RNA structures can influence many aspects of gene expression including transcription, translation, splicing, and polyadenylation. As RNA folding occurs immediately during transcription, this raises a fundamental question as to how nascent RNA structures influence RNA processing and gene expression. Here we will address aspects of this question through detailed structure-function studies of riboswitches, broadly distributed regulatory RNAs that in response to binding specific ligands can control transcription, translation and splicing. Riboswitches consist of two domains ? a highly structured aptamer that can bind a specific ligand, and a downstream expression platform that changes structure and regulates expression due to aptamer-ligand interactions. Riboswitches sense an array of metabolites, metals, ions and other small molecules to regulate essential and virulence genes in medically important pathogens such as Listeria monocytogenes, Staphylococcus aureus and Vibrio cholerae, making them of great interest as targets for novel antimicrobial therapies. They are also being developed as novel biosensors for biomedical applications. Riboswitches are powerful model systems for understanding diverse areas of RNA biology including RNA-ligand interactions, mechanisms of gene regulation, cellular RNA structures, and structure-based drug discovery. In addition, a critical feature of many riboswitches is that regulation only occurs during transcription, making them ideal model systems to study the impacts of nascent RNA structure on gene expression. Towards our long-term goal of developing a molecular understanding of how cotranscriptional RNA folding regulates and coordinates gene expression and RNA processing, we are using diverse riboswitches that regulate transcription as model systems. This proposal details a set of complementary specific aims that address fundamental questions: (1) what are the sequence determinants and transcription dynamics that promote efficient expression platform folding through cotranscriptional strand displacement, and (2) what are the mechanisms by which aptamer-ligand interactions block cotranscriptional strand displacement to enact the regulatory decision. To address these questions, we will apply a ?function-first? research strategy that uses complementary approaches including FACS-seq to rapidly functionally characterize riboswitch sequence variants in cells, cotranscriptional SHAPE-Seq (selective 2?-hydroxyl acylation analyzed by primer extension sequencing) to characterize ligand-dependent cotranscriptional folding at nucleotide resolution, RNA polymerase mutants to uncover the coupling of transcription dynamics to riboswitch folding and function, and computational data analysis approaches to study the structure-function linkage in riboswitches. Detailed knowledge of how cotranscriptional RNA folding links to nascent RNA-ligand interactions and gene regulation will contribute to a deeper understanding of gene expression processes, as well as to ongoing efforts to develop new therapeutics that target RNAs and to engineer RNA for therapeutic and biomedical applications.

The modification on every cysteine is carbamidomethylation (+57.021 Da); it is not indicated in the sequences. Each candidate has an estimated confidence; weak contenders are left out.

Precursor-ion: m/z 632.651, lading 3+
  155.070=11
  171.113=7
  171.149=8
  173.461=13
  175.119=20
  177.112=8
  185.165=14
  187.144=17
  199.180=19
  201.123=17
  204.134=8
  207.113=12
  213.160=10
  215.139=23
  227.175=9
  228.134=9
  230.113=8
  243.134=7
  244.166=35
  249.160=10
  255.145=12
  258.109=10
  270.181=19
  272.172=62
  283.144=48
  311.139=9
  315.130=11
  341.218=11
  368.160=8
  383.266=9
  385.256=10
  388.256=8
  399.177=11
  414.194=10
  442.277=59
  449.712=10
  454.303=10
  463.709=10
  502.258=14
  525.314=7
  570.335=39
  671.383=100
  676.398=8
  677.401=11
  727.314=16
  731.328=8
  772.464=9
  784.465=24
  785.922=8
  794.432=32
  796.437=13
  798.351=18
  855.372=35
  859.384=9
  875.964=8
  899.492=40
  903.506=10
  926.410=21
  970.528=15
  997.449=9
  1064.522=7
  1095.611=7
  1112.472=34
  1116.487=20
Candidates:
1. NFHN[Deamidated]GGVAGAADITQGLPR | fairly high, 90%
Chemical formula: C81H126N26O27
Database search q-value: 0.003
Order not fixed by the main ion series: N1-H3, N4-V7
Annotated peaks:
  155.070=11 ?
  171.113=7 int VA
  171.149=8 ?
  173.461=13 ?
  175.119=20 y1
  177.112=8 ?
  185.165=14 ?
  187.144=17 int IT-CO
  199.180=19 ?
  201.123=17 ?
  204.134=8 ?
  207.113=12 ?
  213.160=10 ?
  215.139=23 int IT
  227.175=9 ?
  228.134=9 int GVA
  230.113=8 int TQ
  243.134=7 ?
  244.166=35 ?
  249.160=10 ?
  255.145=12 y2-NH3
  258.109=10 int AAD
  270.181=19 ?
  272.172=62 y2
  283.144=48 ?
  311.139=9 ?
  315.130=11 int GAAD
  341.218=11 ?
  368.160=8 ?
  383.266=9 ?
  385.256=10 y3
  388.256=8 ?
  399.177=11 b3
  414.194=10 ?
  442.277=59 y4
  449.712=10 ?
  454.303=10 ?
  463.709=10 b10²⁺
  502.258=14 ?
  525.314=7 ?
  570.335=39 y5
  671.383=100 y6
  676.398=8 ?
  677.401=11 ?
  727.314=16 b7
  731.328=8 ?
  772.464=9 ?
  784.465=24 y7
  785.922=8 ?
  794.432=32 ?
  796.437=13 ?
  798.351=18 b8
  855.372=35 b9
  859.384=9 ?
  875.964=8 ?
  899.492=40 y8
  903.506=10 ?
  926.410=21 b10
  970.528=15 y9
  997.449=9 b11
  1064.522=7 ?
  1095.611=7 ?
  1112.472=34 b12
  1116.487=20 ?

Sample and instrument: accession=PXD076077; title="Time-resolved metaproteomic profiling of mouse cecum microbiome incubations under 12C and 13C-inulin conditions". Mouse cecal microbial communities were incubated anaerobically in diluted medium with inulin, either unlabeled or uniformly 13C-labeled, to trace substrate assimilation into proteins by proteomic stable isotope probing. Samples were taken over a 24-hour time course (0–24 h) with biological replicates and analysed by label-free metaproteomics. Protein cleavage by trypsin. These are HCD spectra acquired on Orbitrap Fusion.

Public Health Relevance

Nascent RNA structures can influence gene expression and regulation, and are being linked to human diseases through mutations in RNA sequences that cause mis-folding and mis-splicing, and through prokaryotic riboswitch RNAs that use RNA-ligand interactions to regulate essential and virulence genes in pathogens such as L. monocytogenes, S. aureus and V. cholerae. This research seeks to develop a molecular understanding of how cotranscriptional RNA folding establishes nascent RNA structures that regulate and coordinate central steps of gene expression and mRNA processing through the study of transcriptional riboswitches as model systems. These studies will advance our understanding of how nascent RNA folding impacts gene expression, contribute new insights into how to target nascent RNA structures with small- molecule antibiotics and therapies, and inform the use of riboswitches as novel biosensors for biomedical applications.

National Institute of Health (NIH)
National Institute of General Medical Sciences (NIGMS)
Research Project (R01)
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Macromolecular Structure and Function B Study Section (MSFB)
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Sakalian, Michael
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Northwestern University at Chicago
Engineering (All Types)
Biomed Engr/Col Engr/Engr Sta
United States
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